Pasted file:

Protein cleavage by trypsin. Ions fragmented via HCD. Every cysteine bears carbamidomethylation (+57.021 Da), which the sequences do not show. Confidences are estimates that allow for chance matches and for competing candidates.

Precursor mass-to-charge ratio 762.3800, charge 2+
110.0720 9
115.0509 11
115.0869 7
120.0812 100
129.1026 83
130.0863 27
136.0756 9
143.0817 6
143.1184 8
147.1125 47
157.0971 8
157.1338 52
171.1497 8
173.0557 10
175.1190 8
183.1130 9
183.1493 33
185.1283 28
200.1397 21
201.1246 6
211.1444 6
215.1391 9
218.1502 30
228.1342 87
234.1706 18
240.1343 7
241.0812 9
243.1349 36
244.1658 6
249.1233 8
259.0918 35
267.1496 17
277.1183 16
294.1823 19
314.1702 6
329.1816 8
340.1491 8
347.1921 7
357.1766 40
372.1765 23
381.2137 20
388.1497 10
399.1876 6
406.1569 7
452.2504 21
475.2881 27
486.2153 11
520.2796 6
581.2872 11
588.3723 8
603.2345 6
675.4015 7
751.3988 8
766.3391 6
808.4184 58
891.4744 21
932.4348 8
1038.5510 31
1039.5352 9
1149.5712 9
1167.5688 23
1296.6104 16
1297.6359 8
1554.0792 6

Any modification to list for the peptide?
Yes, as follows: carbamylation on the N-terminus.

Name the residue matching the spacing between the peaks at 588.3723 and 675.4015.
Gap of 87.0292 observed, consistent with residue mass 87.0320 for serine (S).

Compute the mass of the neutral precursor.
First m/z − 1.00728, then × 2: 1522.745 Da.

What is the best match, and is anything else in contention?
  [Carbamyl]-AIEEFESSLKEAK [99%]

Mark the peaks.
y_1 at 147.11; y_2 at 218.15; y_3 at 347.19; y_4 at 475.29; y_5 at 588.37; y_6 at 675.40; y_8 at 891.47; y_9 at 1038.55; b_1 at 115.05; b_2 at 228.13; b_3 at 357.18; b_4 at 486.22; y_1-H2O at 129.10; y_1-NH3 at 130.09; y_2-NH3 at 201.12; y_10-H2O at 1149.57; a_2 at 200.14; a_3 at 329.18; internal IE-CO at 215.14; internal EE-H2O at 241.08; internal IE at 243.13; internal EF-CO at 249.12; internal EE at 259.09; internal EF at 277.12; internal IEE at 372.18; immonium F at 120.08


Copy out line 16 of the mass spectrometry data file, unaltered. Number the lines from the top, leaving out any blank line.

173.0557 10